Injury to the meniscus is one of the most common knee-related ailments and is often accompanied by pain, swelling, and difficulty with knee function. Many patients with this problem will be able to regain normal function through a variety of well-known treatments. For those who aren’t that fortunate, Brigham and Women’s Hospital orthopedic surgeon, Dr. Andreas Gomoll, is working to offer an alternate solution.
Dr. Gomoll recently became the first physician in New England to perform a new type of knee surgery that replaces a patient’s damaged meniscus with an artificial implant made from synthetic polymers (plastics). The procedure is being offered to certain patients as part of a clinical trial studying the experimental device’s effectiveness at relieving pain and restoring function in the knee.
The artificial meniscus is inserted into a patient’s knee through a small incision (two to three inches). Because of its special design, featuring a thick rim and a thinner center, the device stays in place – even when squatting – without being attached to bones or any other surrounding tissue. Over time, the implant molds itself to the patient, creating a secure, comfortable shock absorber for the knee. This design is a significant advance from a similar approach that uses a metal device, which, due to its hardness, doesn’t provide shock absorption or mold itself to the patient’s anatomy.
Patients wear a knee brace for approximately one week after the procedure, but they can put their entire weight on the knee during this time. After removing the brace, the pain and swelling continue to diminish, and within four to six weeks, the knee is functional for daily activities. Recovering the full range of motion, however, may take up to three months.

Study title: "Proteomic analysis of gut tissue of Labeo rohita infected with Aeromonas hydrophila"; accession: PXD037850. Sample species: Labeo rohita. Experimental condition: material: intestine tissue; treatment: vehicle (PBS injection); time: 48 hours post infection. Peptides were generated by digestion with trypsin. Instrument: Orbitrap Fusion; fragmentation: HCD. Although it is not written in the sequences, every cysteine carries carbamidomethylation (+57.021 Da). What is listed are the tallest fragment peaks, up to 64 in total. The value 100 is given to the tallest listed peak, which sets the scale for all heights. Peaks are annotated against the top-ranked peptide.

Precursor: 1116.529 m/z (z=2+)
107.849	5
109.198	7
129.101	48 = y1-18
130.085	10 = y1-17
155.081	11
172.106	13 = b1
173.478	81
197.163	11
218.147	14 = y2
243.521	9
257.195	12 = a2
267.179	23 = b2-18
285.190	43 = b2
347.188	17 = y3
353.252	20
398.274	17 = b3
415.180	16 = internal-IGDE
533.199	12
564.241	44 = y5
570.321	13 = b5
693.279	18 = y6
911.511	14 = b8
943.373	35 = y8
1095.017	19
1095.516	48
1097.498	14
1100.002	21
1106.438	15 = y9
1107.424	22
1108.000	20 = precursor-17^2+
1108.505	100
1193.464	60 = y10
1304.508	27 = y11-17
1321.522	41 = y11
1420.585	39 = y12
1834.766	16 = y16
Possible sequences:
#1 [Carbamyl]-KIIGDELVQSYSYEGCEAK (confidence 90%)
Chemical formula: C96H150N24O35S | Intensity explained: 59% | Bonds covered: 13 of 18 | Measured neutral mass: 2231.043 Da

Who is a candidate for an artificial meniscus implant?
For the majority of patients with meniscus damage, arthroscopic surgery to clean out the torn tissue leads to satisfactory outcomes. However, in some patients with significant meniscus damage, arthroscopy doesn’t provide a sufficient remedy. Without a healthy meniscus to act as a shock absorber and protect cartilage, these patients continue to experience pain and are at risk of developing arthritis more quickly.
There are a few treatment options for these patients. These include meniscus implantation from an organ donor or an osteotomy, which involves cutting the shin (tibia) bone. However, these procedures are more complex and require a longer recovery.
“We’ve been looking for something that’s a bridge for those patients,” says Dr. Gomoll. “They don’t have a meniscus, they don’t like the current treatment options, and they’re not candidates yet for joint replacement. For them, this artificial meniscus implant would be a great option.”
Meniscus implant outcomes
Although this latest meniscus implant is relatively new in the United States, several generations of the device have been tested in Europe and Israel. This has led to significant improvements in design and material composition.